Next, let’s see what Job was like after the trials.
5. The Job After the Trials
(Job 42:7-9) And it was so, that after the LORD had spoken these words to Job, the LORD said to Eliphaz the Temanite, My wrath is kindled against you, and against your two friends: for you have not spoken of me the thing that is right, as my servant Job has. Therefore take to you now seven bullocks and seven rams, and go to my servant Job, and offer up for yourselves a burnt offering; and my servant Job shall pray for you: for him will I accept: lest I deal with you after your folly, in that you have not spoken of me the thing which is right, like my servant Job. So Eliphaz the Temanite and Bildad the Shuhite and Zophar the Naamathite went, and did according as the LORD commanded them: the LORD also accepted Job.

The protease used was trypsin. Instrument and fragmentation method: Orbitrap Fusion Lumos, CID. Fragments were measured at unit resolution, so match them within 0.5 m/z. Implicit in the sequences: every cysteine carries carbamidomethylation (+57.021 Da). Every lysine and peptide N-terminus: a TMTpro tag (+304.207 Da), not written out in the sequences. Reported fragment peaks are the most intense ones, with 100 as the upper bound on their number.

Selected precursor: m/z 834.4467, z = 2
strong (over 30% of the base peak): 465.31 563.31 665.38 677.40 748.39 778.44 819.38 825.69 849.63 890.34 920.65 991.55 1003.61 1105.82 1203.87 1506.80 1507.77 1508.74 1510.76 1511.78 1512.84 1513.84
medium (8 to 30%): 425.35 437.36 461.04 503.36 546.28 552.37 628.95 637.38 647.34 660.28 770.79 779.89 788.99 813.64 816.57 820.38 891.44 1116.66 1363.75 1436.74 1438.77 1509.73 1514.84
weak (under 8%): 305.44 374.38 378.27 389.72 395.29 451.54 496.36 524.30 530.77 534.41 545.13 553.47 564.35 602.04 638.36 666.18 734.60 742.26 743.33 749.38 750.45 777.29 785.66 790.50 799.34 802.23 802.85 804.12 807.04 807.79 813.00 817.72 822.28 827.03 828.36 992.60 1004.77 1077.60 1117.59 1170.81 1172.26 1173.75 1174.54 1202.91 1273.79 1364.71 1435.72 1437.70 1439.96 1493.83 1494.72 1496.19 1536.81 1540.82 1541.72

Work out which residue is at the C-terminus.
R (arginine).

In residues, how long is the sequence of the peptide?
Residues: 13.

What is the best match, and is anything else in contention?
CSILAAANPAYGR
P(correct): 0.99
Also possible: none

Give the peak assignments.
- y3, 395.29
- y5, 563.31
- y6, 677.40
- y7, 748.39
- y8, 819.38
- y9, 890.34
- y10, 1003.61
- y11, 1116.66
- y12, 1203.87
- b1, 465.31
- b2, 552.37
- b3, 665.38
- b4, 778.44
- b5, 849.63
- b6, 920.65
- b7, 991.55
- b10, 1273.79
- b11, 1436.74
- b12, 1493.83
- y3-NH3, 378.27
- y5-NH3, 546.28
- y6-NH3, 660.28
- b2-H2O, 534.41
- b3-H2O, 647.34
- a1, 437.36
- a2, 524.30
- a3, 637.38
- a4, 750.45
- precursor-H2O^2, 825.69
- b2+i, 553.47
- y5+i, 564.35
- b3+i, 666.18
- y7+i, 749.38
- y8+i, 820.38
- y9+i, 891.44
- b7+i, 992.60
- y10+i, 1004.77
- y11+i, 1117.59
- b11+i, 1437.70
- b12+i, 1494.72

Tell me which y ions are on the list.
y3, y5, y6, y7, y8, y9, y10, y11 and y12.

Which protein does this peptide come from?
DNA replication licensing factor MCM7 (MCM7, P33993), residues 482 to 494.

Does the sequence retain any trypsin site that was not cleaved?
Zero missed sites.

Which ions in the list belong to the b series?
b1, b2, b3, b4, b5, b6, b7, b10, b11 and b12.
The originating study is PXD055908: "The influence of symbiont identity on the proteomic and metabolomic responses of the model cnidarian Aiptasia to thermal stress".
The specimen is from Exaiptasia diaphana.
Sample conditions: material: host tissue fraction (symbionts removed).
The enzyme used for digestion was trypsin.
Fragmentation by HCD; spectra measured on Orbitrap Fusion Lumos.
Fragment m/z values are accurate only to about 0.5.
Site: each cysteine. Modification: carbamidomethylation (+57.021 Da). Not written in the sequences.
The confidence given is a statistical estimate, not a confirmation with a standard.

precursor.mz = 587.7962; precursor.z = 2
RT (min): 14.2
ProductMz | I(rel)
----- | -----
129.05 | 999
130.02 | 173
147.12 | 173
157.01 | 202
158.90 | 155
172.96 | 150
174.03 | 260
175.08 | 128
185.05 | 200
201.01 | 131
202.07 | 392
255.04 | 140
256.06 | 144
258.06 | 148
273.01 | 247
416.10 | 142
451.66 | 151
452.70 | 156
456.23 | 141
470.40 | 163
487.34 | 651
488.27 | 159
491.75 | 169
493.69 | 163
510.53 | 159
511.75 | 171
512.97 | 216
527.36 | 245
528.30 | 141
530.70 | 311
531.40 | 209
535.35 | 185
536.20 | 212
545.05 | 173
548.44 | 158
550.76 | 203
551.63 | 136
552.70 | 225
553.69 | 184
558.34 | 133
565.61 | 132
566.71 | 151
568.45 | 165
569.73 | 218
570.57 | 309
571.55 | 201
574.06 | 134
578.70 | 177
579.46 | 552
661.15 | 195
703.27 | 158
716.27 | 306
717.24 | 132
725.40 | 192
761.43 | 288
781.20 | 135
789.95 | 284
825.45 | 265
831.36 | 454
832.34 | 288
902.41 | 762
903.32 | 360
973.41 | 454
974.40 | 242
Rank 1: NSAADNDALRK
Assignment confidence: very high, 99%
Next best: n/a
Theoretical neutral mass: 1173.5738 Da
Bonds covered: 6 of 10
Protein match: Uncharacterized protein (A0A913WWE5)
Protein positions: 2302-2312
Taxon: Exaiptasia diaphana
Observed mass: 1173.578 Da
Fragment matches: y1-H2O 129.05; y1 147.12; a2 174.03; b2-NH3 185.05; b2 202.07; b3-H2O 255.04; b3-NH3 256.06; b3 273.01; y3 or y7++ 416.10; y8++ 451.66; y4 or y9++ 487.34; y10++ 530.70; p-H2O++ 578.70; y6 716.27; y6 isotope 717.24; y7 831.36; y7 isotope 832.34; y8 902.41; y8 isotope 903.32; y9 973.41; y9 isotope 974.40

In Job 42:7-9, God mentioned that Job was his servant. God’s calling Job by the address “servant” represented Job’s weight in God’s heart. Although God did not call him by a higher address, this address did not affect Job’s weight in God’s heart. Here “servant” was a “nickname” by which God called Job. From God’s many mentions of “my servant Job,” God’s joy over Job was manifested. Although God did not speak of the meaning of the word “servant,” God’s definition of the word “servant” could be seen from what God said in these verses. God first said to Eliphaz the Temanite, “My wrath is kindled against you, and against your two friends: for you have not spoken of me the thing that is right, as my servant Job has.” This was the first time God openly told people that he accepted what Job did and said after he tried Job, and was the first time God openly affirmed the accuracy and correctness of what Job did and said before. God got angry with Eliphaz and the others for their incorrect and fallacious comments, because living under the same circumstance where man could not see God’s appearing or hear God’s word, Job could have such an accurate knowledge of God, yet they guessed God groundlessly and went against God’s will in every aspect, which aroused God’s loathing. So, while God accepted what Job did and said, he got angry with the others, because in them God not only could not see the reality of their fearing God, but could not hear their words of fearing God. So, God required of them like this then, “Therefore take to you now seven bullocks and seven rams, and go to my servant Job, and offer up for yourselves a burnt offering; and my servant Job shall pray for you: for him will I accept: lest I deal with you after your folly.” In this passage, God told Eliphaz and the others to do a thing to atone for their sin. As their folly offended Jehovah God, they must offer a burnt offering to redeem their offense. Generally, a burnt offering was offered to God, but the burnt offering here was offered to Job. This is the unusualness of this burnt offering. Job received God’s acceptance because he bore the testimony for God in the trials, and meanwhile Job’s several good friends were revealed during the period he was tried. They were condemned by God and incurred God’s anger for their folly and deserved to be punished by God. This “punishment” was that they offered a burnt offering before Job, and then let Job pray for them so that God could withdraw his punishment and anger for them. God’s intention in doing so was to shame them, because they were not ones who “feared God and shunned evil” and because they condemned Job’s integrity. On the one hand, God told them that he did not accept what they did but well accepted and was well pleased with Job. On the other hand, God told them that one would be exalted before God because of God’s acceptance of him, and one would be loathed by God because of his folly and would offend God and be considered low by God because of his folly. These two aspects are the definitions God gave of the two kinds of people, are God’s attitudes toward them, and are God’s statement about their status and position. Although God called Job servant, this “servant” was a man who was the delight of God’s eyes, a man whom God gave the authority to pray for others and forgive others’ offense, a man who could directly talk with God and come before God, and a man who had a higher and more dignified position than others. This was the true meaning of the “servant” God spoke of. Job received this “unusual honor” because he “feared God and shunned evil.” Other people were not addressed as “servant” by God, because they were not ones who “feared God and shunned evil.” God’s two totally different attitudes are God’s attitudes toward the two kinds of people: He who “fears God and shuns evil” is accepted by God and is precious in God’s eyes; the foolish, who do not fear God and cannot shun evil, cannot win God’s pleasure and are often loathed and condemned by God and are low in God’s eyes.